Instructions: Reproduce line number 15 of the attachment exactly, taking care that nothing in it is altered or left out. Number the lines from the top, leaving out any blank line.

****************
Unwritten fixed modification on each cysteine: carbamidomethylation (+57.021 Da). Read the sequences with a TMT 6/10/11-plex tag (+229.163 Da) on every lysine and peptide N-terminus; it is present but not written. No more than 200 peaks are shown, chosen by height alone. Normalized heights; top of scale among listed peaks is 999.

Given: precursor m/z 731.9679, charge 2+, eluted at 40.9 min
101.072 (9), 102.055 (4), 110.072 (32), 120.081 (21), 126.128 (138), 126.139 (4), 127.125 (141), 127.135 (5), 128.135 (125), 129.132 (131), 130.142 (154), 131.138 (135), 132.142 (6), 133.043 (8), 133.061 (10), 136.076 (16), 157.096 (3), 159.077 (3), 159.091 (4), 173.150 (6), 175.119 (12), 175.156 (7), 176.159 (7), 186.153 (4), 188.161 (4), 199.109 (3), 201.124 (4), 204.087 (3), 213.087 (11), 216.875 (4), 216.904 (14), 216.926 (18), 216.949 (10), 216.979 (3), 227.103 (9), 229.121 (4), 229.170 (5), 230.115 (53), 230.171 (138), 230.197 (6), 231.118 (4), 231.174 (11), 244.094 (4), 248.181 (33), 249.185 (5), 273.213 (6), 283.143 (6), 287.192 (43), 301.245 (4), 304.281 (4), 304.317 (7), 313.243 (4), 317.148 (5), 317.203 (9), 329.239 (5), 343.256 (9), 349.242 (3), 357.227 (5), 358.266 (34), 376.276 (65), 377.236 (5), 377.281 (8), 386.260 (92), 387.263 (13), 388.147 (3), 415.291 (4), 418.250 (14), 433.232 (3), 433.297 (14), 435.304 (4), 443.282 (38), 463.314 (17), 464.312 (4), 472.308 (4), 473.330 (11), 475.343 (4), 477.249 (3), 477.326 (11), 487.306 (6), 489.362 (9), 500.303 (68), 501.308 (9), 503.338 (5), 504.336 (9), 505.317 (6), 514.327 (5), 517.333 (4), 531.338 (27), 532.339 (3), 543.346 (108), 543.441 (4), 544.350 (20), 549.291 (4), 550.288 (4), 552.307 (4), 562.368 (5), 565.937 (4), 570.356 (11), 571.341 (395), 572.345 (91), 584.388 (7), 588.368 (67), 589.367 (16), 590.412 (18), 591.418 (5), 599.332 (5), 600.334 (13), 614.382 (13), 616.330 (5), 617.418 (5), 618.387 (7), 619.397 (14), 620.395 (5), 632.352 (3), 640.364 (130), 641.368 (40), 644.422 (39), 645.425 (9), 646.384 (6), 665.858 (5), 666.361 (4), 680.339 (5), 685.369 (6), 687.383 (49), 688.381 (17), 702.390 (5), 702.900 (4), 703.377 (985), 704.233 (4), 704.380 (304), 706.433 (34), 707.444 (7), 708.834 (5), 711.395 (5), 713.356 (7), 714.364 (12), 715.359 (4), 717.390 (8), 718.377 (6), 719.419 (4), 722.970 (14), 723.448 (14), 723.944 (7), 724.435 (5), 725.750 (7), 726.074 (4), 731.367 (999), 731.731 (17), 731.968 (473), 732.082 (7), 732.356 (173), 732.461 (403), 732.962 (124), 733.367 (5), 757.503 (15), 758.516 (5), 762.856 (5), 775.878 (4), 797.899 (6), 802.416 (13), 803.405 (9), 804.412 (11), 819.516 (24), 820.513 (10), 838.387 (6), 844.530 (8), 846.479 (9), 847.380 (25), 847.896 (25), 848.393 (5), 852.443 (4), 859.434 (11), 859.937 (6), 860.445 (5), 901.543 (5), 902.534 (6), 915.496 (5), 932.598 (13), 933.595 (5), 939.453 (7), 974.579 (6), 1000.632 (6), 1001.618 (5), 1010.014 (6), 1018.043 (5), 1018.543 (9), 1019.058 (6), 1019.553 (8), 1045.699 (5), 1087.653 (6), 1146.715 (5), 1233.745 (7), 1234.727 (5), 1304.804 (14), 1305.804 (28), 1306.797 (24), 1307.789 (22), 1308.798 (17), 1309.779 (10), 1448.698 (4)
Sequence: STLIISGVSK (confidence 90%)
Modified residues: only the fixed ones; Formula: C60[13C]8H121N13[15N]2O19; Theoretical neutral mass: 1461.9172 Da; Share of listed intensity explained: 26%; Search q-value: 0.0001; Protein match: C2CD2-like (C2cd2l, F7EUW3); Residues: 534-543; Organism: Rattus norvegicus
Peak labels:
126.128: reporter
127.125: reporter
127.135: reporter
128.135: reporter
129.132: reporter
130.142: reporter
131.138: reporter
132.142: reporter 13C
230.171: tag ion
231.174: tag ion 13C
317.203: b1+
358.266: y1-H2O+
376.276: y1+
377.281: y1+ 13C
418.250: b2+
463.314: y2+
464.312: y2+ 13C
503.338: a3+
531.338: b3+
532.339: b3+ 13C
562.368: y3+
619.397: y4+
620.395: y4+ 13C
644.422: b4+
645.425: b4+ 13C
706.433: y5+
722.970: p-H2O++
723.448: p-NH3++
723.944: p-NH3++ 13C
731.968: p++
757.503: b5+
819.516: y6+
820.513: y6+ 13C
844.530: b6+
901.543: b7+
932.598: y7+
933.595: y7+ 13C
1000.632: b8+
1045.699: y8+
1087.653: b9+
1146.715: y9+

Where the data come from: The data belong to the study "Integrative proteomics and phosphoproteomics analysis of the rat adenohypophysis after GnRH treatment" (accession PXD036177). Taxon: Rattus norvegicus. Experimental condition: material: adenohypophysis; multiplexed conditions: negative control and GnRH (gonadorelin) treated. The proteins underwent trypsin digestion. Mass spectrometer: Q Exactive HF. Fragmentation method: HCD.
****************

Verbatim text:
230.171: tag ion